Britain's Oxford University warned that a virus known as Zika, which is carried by mosquitoes and has caused a major outbreak in Brazil, has "the potential of rapid spread to new areas."
Zika was first detected in Africa in the 1940s and was unknown in the Americas until last year, but has now been confirmed in Brazil, Panama, Venezuela, El Salvador, Mexico, Suriname, the Dominican Republic, Colombia, Guatemala and Paraguay, according to public health officials. It is carried by the Aedes aegypti mosquito, which thrives in tropical climates and can also carry other diseases such as yellow fever, dengue fever and chikungunya.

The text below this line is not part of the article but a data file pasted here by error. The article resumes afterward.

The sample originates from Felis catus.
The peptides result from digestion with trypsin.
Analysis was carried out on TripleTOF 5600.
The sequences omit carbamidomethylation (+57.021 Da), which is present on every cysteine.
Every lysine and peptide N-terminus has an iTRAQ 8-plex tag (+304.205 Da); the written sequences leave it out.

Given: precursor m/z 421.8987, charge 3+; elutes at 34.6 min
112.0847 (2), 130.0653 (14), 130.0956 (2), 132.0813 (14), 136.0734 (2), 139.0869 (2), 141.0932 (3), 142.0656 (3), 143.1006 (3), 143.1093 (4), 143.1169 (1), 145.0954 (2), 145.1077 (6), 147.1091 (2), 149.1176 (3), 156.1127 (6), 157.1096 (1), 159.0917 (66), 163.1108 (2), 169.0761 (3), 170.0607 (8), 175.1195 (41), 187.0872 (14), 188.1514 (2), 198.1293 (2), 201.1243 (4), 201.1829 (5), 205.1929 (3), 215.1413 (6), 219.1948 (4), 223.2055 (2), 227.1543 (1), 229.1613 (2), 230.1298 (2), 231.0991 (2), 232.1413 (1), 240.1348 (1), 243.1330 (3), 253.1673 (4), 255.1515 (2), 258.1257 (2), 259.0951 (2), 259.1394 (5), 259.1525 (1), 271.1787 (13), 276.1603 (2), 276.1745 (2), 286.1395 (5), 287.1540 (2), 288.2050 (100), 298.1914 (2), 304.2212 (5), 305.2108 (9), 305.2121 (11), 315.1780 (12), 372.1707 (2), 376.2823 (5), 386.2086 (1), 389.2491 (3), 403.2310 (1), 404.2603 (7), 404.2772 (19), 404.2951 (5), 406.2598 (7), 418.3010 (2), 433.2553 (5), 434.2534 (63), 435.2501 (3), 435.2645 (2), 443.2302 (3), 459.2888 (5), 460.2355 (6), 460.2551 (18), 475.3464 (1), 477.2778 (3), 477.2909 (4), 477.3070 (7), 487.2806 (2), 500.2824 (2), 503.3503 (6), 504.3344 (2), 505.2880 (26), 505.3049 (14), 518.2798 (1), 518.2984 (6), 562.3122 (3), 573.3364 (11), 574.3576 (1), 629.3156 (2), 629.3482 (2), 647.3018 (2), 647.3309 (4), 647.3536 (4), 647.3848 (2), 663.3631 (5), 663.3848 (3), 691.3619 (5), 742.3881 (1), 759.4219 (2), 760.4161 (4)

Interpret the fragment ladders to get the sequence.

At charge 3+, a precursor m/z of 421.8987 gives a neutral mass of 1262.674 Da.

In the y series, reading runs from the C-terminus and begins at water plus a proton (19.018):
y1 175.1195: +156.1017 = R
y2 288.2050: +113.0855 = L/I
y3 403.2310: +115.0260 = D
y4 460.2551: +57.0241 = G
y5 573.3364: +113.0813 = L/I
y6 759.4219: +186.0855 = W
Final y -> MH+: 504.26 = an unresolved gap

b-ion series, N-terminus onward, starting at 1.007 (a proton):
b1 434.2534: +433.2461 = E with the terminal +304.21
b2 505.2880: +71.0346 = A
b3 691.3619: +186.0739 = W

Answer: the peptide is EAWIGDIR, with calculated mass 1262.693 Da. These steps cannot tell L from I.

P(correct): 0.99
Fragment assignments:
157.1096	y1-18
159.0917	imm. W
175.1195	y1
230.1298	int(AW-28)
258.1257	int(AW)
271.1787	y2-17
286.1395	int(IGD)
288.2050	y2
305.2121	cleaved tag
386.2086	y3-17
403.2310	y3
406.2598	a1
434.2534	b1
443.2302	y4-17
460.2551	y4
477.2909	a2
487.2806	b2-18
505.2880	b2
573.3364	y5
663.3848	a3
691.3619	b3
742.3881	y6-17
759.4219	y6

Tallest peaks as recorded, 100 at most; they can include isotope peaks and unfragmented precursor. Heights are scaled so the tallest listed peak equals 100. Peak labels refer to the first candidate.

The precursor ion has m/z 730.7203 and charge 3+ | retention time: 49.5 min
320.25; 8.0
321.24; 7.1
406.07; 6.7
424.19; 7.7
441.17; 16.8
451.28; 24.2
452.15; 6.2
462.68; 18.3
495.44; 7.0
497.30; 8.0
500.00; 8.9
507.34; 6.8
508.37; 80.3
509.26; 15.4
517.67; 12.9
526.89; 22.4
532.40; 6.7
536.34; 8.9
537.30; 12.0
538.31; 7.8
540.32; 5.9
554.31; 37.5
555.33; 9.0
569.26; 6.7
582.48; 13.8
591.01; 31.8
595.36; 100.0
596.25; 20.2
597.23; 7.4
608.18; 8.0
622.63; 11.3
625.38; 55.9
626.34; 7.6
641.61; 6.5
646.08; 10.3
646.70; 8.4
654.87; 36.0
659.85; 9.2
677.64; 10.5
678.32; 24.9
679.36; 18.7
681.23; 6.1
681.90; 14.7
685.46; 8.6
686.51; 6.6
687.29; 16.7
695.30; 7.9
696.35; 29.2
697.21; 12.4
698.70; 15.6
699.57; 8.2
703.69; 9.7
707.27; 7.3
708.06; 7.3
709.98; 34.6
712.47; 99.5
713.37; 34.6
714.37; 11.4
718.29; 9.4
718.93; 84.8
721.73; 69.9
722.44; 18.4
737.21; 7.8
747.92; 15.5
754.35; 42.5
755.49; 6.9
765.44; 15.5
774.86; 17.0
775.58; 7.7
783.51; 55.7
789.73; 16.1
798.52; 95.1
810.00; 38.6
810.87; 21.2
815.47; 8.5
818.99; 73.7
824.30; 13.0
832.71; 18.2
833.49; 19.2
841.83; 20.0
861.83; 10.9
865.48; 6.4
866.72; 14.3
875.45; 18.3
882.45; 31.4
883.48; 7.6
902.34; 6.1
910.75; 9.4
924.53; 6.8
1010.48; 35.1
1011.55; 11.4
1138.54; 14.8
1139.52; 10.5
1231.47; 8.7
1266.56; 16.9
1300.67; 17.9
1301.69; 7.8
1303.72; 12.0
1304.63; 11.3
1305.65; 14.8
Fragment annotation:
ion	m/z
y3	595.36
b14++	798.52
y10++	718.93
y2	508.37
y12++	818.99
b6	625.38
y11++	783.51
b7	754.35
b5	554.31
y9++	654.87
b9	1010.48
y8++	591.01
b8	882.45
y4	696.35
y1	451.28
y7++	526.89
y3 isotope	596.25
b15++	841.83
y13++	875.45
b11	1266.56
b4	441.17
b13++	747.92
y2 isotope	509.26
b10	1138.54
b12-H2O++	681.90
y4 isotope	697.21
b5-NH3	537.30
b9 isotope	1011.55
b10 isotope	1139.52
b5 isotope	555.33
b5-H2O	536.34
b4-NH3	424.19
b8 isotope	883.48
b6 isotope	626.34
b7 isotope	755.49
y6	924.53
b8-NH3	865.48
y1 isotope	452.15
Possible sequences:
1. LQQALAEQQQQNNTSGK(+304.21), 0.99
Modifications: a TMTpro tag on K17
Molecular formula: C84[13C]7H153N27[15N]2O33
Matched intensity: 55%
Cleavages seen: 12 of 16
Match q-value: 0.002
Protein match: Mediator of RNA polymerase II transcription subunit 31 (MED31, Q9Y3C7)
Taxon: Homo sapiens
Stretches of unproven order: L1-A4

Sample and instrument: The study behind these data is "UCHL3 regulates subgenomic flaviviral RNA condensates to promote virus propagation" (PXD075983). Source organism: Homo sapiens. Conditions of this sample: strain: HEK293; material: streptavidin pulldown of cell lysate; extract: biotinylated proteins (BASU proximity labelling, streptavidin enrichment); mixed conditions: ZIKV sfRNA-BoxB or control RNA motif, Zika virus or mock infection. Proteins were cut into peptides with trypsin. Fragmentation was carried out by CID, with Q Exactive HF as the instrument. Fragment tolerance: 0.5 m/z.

Thousands of people in Brazil have been infected by Zika. While the virus is not thought to kill, health authorities there last year linked it to a surge in babies born with microcephaly, restricted head growth that seriously limits a child's mental and physical abilities.
After Ebola, Two Other Tropical Diseases Pose New Threats